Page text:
Railay Sustainable Tourism Project

Tourist flock to Railay pristine beaches

Tourist flock to Railay pristine beaches

By Lesley Chittayanon

A recent event in Krabi showcased efforts made by businesses and communities on the Phranang – Railay Penninusla to promote and develop sustainable tourism in the area.

The ‘Phranang - Railay Sustainable Tourism Development Project’ took place at Rayavadee Resort on March 9 – 10, with an aim to promote conservation and protection of the local surroundings and culture from the detrimental effects of tourism. The parties involved hope to develop a model which can be used throughout the country.

Having witnessed Phuket’s blunders in the past, Krabi is aware of the urgency of protecting its rich heritage, unique culture and profound natural beauty from mismanaged tourism.

Rayavadee Resort has been at the forefront of efforts to develop and promote sustainable tourism on the Phranang – Railay peninsula. The five star luxury resort occupies 26 acres of tropical gardens set against an impressive backdrop of precipitous cliffs and the azure waters of the Andaman Sea. The resort sets a fantastic example by recycling both waste water and garbage.

Rayavadee’s chief designer, Khun Garnchai, led a team of journalists around the site to point out the various systems the resort has designed and installed. He explained: “The water recycling system ensures that waste water does not contaminate the sea. The recycled water is used for flushing toilets and watering the plants, which reduces the resort’s overall water usage.”

The resort also recycles waste materials from the kitchen and garden. Useful components of waste, such as tree cuttings and fruit trimmings, are separated and stored to produce an organic fertilizer.

This system addresses the urgent need to convert ever-rising consumption gradients into cycles, where the end product of one process becomes a useful component in another. By recycling rubbish, Rayavadee not only reduces the amount of rubbish disposed, but creates a useful fertiliser. For more on the Krabi coast.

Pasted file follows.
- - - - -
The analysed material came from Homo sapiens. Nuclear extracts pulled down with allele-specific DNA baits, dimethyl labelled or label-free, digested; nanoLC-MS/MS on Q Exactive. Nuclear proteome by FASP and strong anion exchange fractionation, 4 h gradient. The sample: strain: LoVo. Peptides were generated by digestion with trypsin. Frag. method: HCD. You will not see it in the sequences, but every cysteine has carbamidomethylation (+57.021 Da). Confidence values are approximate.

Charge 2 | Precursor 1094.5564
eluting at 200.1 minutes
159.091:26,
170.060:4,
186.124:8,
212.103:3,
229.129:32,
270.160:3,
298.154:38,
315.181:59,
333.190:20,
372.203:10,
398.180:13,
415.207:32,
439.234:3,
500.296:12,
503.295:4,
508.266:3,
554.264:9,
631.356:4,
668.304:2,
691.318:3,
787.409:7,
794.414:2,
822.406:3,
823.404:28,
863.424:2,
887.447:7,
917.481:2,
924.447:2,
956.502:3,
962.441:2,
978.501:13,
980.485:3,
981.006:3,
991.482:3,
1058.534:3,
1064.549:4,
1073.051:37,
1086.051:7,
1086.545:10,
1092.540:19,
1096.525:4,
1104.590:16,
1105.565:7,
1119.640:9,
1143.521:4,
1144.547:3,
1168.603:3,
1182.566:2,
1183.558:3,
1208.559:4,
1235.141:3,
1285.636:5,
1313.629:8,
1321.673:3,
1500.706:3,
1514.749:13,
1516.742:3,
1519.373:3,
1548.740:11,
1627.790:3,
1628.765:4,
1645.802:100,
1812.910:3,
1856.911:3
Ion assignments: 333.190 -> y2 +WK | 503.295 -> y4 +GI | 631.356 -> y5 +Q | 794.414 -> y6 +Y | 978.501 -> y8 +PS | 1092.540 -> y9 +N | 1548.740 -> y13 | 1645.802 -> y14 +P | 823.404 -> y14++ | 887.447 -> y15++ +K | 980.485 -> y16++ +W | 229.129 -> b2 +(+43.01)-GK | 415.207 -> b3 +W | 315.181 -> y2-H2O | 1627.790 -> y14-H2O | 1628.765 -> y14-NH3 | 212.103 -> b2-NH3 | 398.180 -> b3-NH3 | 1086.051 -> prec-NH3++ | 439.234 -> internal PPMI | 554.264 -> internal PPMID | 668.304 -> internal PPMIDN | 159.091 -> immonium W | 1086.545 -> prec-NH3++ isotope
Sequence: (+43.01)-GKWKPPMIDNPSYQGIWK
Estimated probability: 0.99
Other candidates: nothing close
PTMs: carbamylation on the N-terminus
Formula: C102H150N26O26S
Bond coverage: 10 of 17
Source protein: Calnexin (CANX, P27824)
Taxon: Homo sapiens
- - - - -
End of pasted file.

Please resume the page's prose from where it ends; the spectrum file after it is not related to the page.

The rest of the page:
The resort’s annual mangrove planting involves many members of the local community, including schoolchildren and government representatives, as well as visitors. Anchoring new plant life in this ecosystem is an important and effective way of repairing the damage caused by the ever-increasing levels of tourism. Aside from this natural restoration, the planting cultivates an environmental consciousness in the community.

The anchors of longtail boats can damage the reefs

The anchors of longtail boats can damage the reefs

On the second day of the event, Rayavadee presented buoys to the mayor of Krabi. By donating floating buoys, the resort also hopes to prevent further damage to the sea bed due to longtail anchors. The buoys mean boats will be anchored in a designated area, so safety levels will also be increased and the beach will have a more tidy appearance.

A detailed exhibition on Phranang Beach, explained the main objectives of the programme and the benefits to the community. Sustainable tourism has many social, economic and environmental benefits, and the local community has become increasingly aware of its importance.

A signing board for tourists provided visitors an opportunity to comment on the area and the initiative. The multitude of positive comments illustrated the growing demand for responsible ecotourism. Many visitors expressed their sincere hope for the programme’s success and left an email address in order to receive future updates.

As tourism in Thailand is so reliant on the country’s thriving nature and vibrant culture, sustainable ecotourism needs to be brought to the attention of the masses.

There are few places in the world that combine an array of natural habitats and ecosystems to form the unique land and marine environment of Krabi. Mangroves, beaches, islands, forests, karst caves and shallow reefs create a diverse landscape.

The local culture and heritage is also unique, with a myriad of cultures residing in the area. And unlike many places in the world, the various cultures intermingle and live side by side in harmony, with respect for each other’s beliefs and no hostility.

The Railay Sustainable Tourism Development Project aims to protect Railay’s many natural treasures, as well as maintaining the indigenous culture of the local communities. However, sustainable tourism is an ongoing process and not a final goal; progress requires cooperation of the local community, the government and travellers.

Ultimately, the organisers of this recent event in Railay hope to create a model that will ensure survival of the natural environment; the livelihood of the local community; and the dreams of those who hope to experience its exceptional beauty. For more on Railay beach.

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